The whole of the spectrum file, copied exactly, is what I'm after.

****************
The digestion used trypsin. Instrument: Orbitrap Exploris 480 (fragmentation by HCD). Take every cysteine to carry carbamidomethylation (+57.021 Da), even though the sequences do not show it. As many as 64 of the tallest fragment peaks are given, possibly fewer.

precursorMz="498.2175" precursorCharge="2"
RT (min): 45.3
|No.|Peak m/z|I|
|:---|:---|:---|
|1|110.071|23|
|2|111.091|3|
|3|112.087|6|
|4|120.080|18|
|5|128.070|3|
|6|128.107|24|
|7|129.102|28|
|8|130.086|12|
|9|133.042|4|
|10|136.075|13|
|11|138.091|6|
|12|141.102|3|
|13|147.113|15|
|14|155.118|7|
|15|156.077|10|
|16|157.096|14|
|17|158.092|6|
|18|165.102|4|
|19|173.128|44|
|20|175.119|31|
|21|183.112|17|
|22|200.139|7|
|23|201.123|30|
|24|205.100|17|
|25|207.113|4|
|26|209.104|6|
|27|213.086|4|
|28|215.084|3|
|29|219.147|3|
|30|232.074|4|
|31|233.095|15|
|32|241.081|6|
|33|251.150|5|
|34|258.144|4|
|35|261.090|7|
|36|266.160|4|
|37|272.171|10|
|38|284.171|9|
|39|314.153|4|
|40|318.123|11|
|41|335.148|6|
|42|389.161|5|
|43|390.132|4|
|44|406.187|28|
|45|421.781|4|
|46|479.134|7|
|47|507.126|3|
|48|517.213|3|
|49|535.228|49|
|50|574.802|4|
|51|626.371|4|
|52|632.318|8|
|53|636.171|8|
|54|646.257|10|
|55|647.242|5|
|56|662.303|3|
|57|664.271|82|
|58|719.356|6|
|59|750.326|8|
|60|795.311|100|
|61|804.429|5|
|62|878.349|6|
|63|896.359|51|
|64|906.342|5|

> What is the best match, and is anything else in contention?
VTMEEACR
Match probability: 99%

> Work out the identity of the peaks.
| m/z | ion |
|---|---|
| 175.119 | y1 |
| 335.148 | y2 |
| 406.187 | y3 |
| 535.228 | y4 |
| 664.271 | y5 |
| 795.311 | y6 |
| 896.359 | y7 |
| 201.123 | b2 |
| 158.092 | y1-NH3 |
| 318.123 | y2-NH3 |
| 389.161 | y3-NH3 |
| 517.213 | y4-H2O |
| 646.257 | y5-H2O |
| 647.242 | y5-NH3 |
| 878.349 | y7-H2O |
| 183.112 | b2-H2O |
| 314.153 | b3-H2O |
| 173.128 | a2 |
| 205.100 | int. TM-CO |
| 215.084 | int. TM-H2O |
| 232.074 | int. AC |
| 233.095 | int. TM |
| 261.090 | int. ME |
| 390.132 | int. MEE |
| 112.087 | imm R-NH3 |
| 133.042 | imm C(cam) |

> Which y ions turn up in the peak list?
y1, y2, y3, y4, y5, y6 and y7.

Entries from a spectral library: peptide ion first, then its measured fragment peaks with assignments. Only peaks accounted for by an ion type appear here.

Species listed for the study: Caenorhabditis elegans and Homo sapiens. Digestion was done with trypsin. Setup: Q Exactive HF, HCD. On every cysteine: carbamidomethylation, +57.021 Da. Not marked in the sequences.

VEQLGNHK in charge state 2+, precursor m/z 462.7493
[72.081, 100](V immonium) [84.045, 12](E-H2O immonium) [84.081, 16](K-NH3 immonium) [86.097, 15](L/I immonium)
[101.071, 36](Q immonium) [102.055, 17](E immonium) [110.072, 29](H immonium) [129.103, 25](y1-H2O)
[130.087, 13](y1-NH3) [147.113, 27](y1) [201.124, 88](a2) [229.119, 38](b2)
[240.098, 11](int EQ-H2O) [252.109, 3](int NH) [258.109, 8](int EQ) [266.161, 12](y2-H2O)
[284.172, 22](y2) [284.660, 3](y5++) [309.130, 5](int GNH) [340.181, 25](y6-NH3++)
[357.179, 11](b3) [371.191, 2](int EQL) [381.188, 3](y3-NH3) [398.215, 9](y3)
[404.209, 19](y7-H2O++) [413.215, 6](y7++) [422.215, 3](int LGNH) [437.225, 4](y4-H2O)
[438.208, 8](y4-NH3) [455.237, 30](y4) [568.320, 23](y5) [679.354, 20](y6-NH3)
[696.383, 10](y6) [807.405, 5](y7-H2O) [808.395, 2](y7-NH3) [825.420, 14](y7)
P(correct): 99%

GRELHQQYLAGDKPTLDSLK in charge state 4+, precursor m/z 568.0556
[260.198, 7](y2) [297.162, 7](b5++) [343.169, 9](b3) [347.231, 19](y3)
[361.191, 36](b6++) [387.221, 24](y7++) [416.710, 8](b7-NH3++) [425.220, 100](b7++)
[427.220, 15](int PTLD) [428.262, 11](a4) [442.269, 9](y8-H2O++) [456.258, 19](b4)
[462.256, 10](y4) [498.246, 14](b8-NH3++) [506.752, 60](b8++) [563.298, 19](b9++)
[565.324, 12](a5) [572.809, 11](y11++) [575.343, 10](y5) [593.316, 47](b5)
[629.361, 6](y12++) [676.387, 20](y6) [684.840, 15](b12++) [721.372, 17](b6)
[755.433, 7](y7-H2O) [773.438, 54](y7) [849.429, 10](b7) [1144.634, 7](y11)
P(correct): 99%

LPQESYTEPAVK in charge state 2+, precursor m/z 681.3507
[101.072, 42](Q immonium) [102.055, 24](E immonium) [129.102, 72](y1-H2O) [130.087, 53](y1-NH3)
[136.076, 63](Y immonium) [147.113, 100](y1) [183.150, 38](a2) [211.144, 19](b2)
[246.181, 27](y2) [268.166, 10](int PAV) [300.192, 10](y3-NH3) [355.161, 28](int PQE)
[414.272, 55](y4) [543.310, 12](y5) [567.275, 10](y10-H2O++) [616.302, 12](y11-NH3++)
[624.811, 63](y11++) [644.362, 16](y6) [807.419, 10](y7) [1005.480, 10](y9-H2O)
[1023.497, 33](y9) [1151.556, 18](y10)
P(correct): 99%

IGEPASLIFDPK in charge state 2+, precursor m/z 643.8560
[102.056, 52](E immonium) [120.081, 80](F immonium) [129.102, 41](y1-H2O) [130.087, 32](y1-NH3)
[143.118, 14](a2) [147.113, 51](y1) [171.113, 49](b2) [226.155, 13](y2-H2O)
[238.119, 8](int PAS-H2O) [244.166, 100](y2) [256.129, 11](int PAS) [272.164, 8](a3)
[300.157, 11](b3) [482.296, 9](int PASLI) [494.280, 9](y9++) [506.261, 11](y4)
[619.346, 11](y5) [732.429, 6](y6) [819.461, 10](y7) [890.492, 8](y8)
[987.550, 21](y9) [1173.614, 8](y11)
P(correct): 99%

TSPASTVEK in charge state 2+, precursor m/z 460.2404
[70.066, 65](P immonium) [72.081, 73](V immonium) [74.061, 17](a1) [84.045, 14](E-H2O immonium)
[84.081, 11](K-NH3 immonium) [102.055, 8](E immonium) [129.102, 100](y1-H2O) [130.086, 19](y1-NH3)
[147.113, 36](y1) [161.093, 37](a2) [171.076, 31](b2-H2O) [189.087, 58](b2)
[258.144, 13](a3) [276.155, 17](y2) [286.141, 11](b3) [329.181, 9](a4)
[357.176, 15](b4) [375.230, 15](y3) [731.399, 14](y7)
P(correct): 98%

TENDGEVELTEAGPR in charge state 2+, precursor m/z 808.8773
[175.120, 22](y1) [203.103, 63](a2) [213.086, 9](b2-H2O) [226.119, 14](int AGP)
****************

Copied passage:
The digestion used trypsin. Instrument: Orbitrap Exploris 480 (fragmentation by HCD). Take every cysteine to carry carbamidomethylation (+57.021 Da), even though the sequences do not show it. As many as 64 of the tallest fragment peaks are given, possibly fewer.

precursorMz="498.2175" precursorCharge="2"
RT (min): 45.3
|No.|Peak m/z|I|
|:---|:---|:---|
|1|110.071|23|
|2|111.091|3|
|3|112.087|6|
|4|120.080|18|
|5|128.070|3|
|6|128.107|24|
|7|129.102|28|
|8|130.086|12|
|9|133.042|4|
|10|136.075|13|
|11|138.091|6|
|12|141.102|3|
|13|147.113|15|
|14|155.118|7|
|15|156.077|10|
|16|157.096|14|
|17|158.092|6|
|18|165.102|4|
|19|173.128|44|
|20|175.119|31|
|21|183.112|17|
|22|200.139|7|
|23|201.123|30|
|24|205.100|17|
|25|207.113|4|
|26|209.104|6|
|27|213.086|4|
|28|215.084|3|
|29|219.147|3|
|30|232.074|4|
|31|233.095|15|
|32|241.081|6|
|33|251.150|5|
|34|258.144|4|
|35|261.090|7|
|36|266.160|4|
|37|272.171|10|
|38|284.171|9|
|39|314.153|4|
|40|318.123|11|
|41|335.148|6|
|42|389.161|5|
|43|390.132|4|
|44|406.187|28|
|45|421.781|4|
|46|479.134|7|
|47|507.126|3|
|48|517.213|3|
|49|535.228|49|
|50|574.802|4|
|51|626.371|4|
|52|632.318|8|
|53|636.171|8|
|54|646.257|10|
|55|647.242|5|
|56|662.303|3|
|57|664.271|82|
|58|719.356|6|
|59|750.326|8|
|60|795.311|100|
|61|804.429|5|
|62|878.349|6|
|63|896.359|51|
|64|906.342|5|

> What is the best match, and is anything else in contention?
VTMEEACR
Match probability: 99%

> Work out the identity of the peaks.
| m/z | ion |
|---|---|
| 175.119 | y1 |
| 335.148 | y2 |
| 406.187 | y3 |
| 535.228 | y4 |
| 664.271 | y5 |
| 795.311 | y6 |
| 896.359 | y7 |
| 201.123 | b2 |
| 158.092 | y1-NH3 |
| 318.123 | y2-NH3 |
| 389.161 | y3-NH3 |
| 517.213 | y4-H2O |
| 646.257 | y5-H2O |
| 647.242 | y5-NH3 |
| 878.349 | y7-H2O |
| 183.112 | b2-H2O |
| 314.153 | b3-H2O |
| 173.128 | a2 |
| 205.100 | int. TM-CO |
| 215.084 | int. TM-H2O |
| 232.074 | int. AC |
| 233.095 | int. TM |
| 261.090 | int. ME |
| 390.132 | int. MEE |
| 112.087 | imm R-NH3 |
| 133.042 | imm C(cam) |

> Which y ions turn up in the peak list?
y1, y2, y3, y4, y5, y6 and y7.

Entries from a spectral library: peptide ion first, then its measured fragment peaks with assignments. Only peaks accounted for by an ion type appear here.

Species listed for the study: Caenorhabditis elegans and Homo sapiens. Digestion was done with trypsin. Setup: Q Exactive HF, HCD. On every cysteine: carbamidomethylation, +57.021 Da. Not marked in the sequences.

VEQLGNHK in charge state 2+, precursor m/z 462.7493
[72.081, 100](V immonium) [84.045, 12](E-H2O immonium) [84.081, 16](K-NH3 immonium) [86.097, 15](L/I immonium)
[101.071, 36](Q immonium) [102.055, 17](E immonium) [110.072, 29](H immonium) [129.103, 25](y1-H2O)
[130.087, 13](y1-NH3) [147.113, 27](y1) [201.124, 88](a2) [229.119, 38](b2)
[240.098, 11](int EQ-H2O) [252.109, 3](int NH) [258.109, 8](int EQ) [266.161, 12](y2-H2O)
[284.172, 22](y2) [284.660, 3](y5++) [309.130, 5](int GNH) [340.181, 25](y6-NH3++)
[357.179, 11](b3) [371.191, 2](int EQL) [381.188, 3](y3-NH3) [398.215, 9](y3)
[404.209, 19](y7-H2O++) [413.215, 6](y7++) [422.215, 3](int LGNH) [437.225, 4](y4-H2O)
[438.208, 8](y4-NH3) [455.237, 30](y4) [568.320, 23](y5) [679.354, 20](y6-NH3)
[696.383, 10](y6) [807.405, 5](y7-H2O) [808.395, 2](y7-NH3) [825.420, 14](y7)
P(correct): 99%

GRELHQQYLAGDKPTLDSLK in charge state 4+, precursor m/z 568.0556
[260.198, 7](y2) [297.162, 7](b5++) [343.169, 9](b3) [347.231, 19](y3)
[361.191, 36](b6++) [387.221, 24](y7++) [416.710, 8](b7-NH3++) [425.220, 100](b7++)
[427.220, 15](int PTLD) [428.262, 11](a4) [442.269, 9](y8-H2O++) [456.258, 19](b4)
[462.256, 10](y4) [498.246, 14](b8-NH3++) [506.752, 60](b8++) [563.298, 19](b9++)
[565.324, 12](a5) [572.809, 11](y11++) [575.343, 10](y5) [593.316, 47](b5)
[629.361, 6](y12++) [676.387, 20](y6) [684.840, 15](b12++) [721.372, 17](b6)
[755.433, 7](y7-H2O) [773.438, 54](y7) [849.429, 10](b7) [1144.634, 7](y11)
P(correct): 99%

LPQESYTEPAVK in charge state 2+, precursor m/z 681.3507
[101.072, 42](Q immonium) [102.055, 24](E immonium) [129.102, 72](y1-H2O) [130.087, 53](y1-NH3)
[136.076, 63](Y immonium) [147.113, 100](y1) [183.150, 38](a2) [211.144, 19](b2)
[246.181, 27](y2) [268.166, 10](int PAV) [300.192, 10](y3-NH3) [355.161, 28](int PQE)
[414.272, 55](y4) [543.310, 12](y5) [567.275, 10](y10-H2O++) [616.302, 12](y11-NH3++)
[624.811, 63](y11++) [644.362, 16](y6) [807.419, 10](y7) [1005.480, 10](y9-H2O)
[1023.497, 33](y9) [1151.556, 18](y10)
P(correct): 99%

IGEPASLIFDPK in charge state 2+, precursor m/z 643.8560
[102.056, 52](E immonium) [120.081, 80](F immonium) [129.102, 41](y1-H2O) [130.087, 32](y1-NH3)
[143.118, 14](a2) [147.113, 51](y1) [171.113, 49](b2) [226.155, 13](y2-H2O)
[238.119, 8](int PAS-H2O) [244.166, 100](y2) [256.129, 11](int PAS) [272.164, 8](a3)
[300.157, 11](b3) [482.296, 9](int PASLI) [494.280, 9](y9++) [506.261, 11](y4)
[619.346, 11](y5) [732.429, 6](y6) [819.461, 10](y7) [890.492, 8](y8)
[987.550, 21](y9) [1173.614, 8](y11)
P(correct): 99%

TSPASTVEK in charge state 2+, precursor m/z 460.2404
[70.066, 65](P immonium) [72.081, 73](V immonium) [74.061, 17](a1) [84.045, 14](E-H2O immonium)
[84.081, 11](K-NH3 immonium) [102.055, 8](E immonium) [129.102, 100](y1-H2O) [130.086, 19](y1-NH3)
[147.113, 36](y1) [161.093, 37](a2) [171.076, 31](b2-H2O) [189.087, 58](b2)
[258.144, 13](a3) [276.155, 17](y2) [286.141, 11](b3) [329.181, 9](a4)
[357.176, 15](b4) [375.230, 15](y3) [731.399, 14](y7)
P(correct): 98%

TENDGEVELTEAGPR in charge state 2+, precursor m/z 808.8773
[175.120, 22](y1) [203.103, 63](a2) [213.086, 9](b2-H2O) [226.119, 14](int AGP)